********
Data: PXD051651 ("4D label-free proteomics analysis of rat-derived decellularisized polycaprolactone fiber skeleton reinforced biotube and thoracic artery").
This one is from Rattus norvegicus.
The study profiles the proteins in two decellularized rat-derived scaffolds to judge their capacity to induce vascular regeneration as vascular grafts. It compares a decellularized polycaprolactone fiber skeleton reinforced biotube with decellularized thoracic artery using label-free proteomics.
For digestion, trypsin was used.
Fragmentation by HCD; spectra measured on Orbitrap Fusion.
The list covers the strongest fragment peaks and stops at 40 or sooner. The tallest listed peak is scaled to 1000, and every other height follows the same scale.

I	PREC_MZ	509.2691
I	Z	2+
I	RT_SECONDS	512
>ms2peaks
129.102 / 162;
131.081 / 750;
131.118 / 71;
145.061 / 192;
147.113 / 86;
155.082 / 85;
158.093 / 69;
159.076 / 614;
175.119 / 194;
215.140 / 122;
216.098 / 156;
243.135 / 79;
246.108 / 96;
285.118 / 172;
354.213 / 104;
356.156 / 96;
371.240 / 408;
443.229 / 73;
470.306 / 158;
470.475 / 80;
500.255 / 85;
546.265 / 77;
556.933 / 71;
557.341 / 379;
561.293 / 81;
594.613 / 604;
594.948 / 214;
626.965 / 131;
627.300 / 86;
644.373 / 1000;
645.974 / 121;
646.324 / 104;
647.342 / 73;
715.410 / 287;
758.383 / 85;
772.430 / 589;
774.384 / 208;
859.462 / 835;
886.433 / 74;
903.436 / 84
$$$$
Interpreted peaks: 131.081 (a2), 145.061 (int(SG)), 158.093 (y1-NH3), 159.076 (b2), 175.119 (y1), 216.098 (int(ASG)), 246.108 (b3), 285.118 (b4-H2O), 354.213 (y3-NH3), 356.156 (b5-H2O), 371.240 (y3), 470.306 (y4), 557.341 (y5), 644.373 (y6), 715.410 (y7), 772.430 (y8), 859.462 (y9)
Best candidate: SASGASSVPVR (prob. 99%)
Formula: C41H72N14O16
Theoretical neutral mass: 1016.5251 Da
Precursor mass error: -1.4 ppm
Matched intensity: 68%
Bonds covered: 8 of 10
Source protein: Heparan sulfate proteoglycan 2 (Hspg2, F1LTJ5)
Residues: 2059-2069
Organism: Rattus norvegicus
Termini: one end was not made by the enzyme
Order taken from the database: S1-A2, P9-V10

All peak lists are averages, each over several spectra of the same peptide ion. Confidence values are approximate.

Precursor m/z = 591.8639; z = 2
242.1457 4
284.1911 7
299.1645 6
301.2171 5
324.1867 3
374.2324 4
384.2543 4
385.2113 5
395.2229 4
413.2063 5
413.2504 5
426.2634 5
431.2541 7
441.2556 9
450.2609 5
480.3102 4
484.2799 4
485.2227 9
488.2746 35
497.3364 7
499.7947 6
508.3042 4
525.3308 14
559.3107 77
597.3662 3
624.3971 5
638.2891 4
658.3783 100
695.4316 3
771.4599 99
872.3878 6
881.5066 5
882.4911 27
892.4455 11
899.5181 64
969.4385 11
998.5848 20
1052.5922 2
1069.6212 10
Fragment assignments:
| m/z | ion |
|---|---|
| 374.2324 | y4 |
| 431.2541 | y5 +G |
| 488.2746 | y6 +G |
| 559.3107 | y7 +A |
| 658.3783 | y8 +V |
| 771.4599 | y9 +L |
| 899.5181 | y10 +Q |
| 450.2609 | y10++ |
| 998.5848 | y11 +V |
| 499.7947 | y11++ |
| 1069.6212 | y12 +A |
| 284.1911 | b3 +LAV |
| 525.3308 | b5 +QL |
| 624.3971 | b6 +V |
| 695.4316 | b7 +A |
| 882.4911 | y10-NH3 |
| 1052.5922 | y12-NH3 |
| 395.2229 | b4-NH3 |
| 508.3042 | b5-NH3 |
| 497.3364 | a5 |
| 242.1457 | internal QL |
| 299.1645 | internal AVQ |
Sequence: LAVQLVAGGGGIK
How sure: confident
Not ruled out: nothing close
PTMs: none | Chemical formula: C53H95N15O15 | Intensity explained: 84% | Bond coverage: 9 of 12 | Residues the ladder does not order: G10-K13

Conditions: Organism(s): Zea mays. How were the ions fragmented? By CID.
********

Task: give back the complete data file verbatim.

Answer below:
Data: PXD051651 ("4D label-free proteomics analysis of rat-derived decellularisized polycaprolactone fiber skeleton reinforced biotube and thoracic artery").
This one is from Rattus norvegicus.
The study profiles the proteins in two decellularized rat-derived scaffolds to judge their capacity to induce vascular regeneration as vascular grafts. It compares a decellularized polycaprolactone fiber skeleton reinforced biotube with decellularized thoracic artery using label-free proteomics.
For digestion, trypsin was used.
Fragmentation by HCD; spectra measured on Orbitrap Fusion.
The list covers the strongest fragment peaks and stops at 40 or sooner. The tallest listed peak is scaled to 1000, and every other height follows the same scale.

I	PREC_MZ	509.2691
I	Z	2+
I	RT_SECONDS	512
>ms2peaks
129.102 / 162;
131.081 / 750;
131.118 / 71;
145.061 / 192;
147.113 / 86;
155.082 / 85;
158.093 / 69;
159.076 / 614;
175.119 / 194;
215.140 / 122;
216.098 / 156;
243.135 / 79;
246.108 / 96;
285.118 / 172;
354.213 / 104;
356.156 / 96;
371.240 / 408;
443.229 / 73;
470.306 / 158;
470.475 / 80;
500.255 / 85;
546.265 / 77;
556.933 / 71;
557.341 / 379;
561.293 / 81;
594.613 / 604;
594.948 / 214;
626.965 / 131;
627.300 / 86;
644.373 / 1000;
645.974 / 121;
646.324 / 104;
647.342 / 73;
715.410 / 287;
758.383 / 85;
772.430 / 589;
774.384 / 208;
859.462 / 835;
886.433 / 74;
903.436 / 84
$$$$
Interpreted peaks: 131.081 (a2), 145.061 (int(SG)), 158.093 (y1-NH3), 159.076 (b2), 175.119 (y1), 216.098 (int(ASG)), 246.108 (b3), 285.118 (b4-H2O), 354.213 (y3-NH3), 356.156 (b5-H2O), 371.240 (y3), 470.306 (y4), 557.341 (y5), 644.373 (y6), 715.410 (y7), 772.430 (y8), 859.462 (y9)
Best candidate: SASGASSVPVR (prob. 99%)
Formula: C41H72N14O16
Theoretical neutral mass: 1016.5251 Da
Precursor mass error: -1.4 ppm
Matched intensity: 68%
Bonds covered: 8 of 10
Source protein: Heparan sulfate proteoglycan 2 (Hspg2, F1LTJ5)
Residues: 2059-2069
Organism: Rattus norvegicus
Termini: one end was not made by the enzyme
Order taken from the database: S1-A2, P9-V10

All peak lists are averages, each over several spectra of the same peptide ion. Confidence values are approximate.

Precursor m/z = 591.8639; z = 2
242.1457 4
284.1911 7
299.1645 6
301.2171 5
324.1867 3
374.2324 4
384.2543 4
385.2113 5
395.2229 4
413.2063 5
413.2504 5
426.2634 5
431.2541 7
441.2556 9
450.2609 5
480.3102 4
484.2799 4
485.2227 9
488.2746 35
497.3364 7
499.7947 6
508.3042 4
525.3308 14
559.3107 77
597.3662 3
624.3971 5
638.2891 4
658.3783 100
695.4316 3
771.4599 99
872.3878 6
881.5066 5
882.4911 27
892.4455 11
899.5181 64
969.4385 11
998.5848 20
1052.5922 2
1069.6212 10
Fragment assignments:
| m/z | ion |
|---|---|
| 374.2324 | y4 |
| 431.2541 | y5 +G |
| 488.2746 | y6 +G |
| 559.3107 | y7 +A |
| 658.3783 | y8 +V |
| 771.4599 | y9 +L |
| 899.5181 | y10 +Q |
| 450.2609 | y10++ |
| 998.5848 | y11 +V |
| 499.7947 | y11++ |
| 1069.6212 | y12 +A |
| 284.1911 | b3 +LAV |
| 525.3308 | b5 +QL |
| 624.3971 | b6 +V |
| 695.4316 | b7 +A |
| 882.4911 | y10-NH3 |
| 1052.5922 | y12-NH3 |
| 395.2229 | b4-NH3 |
| 508.3042 | b5-NH3 |
| 497.3364 | a5 |
| 242.1457 | internal QL |
| 299.1645 | internal AVQ |
Sequence: LAVQLVAGGGGIK
How sure: confident
Not ruled out: nothing close
PTMs: none | Chemical formula: C53H95N15O15 | Intensity explained: 84% | Bond coverage: 9 of 12 | Residues the ladder does not order: G10-K13

Conditions: Organism(s): Zea mays. How were the ions fragmented? By CID.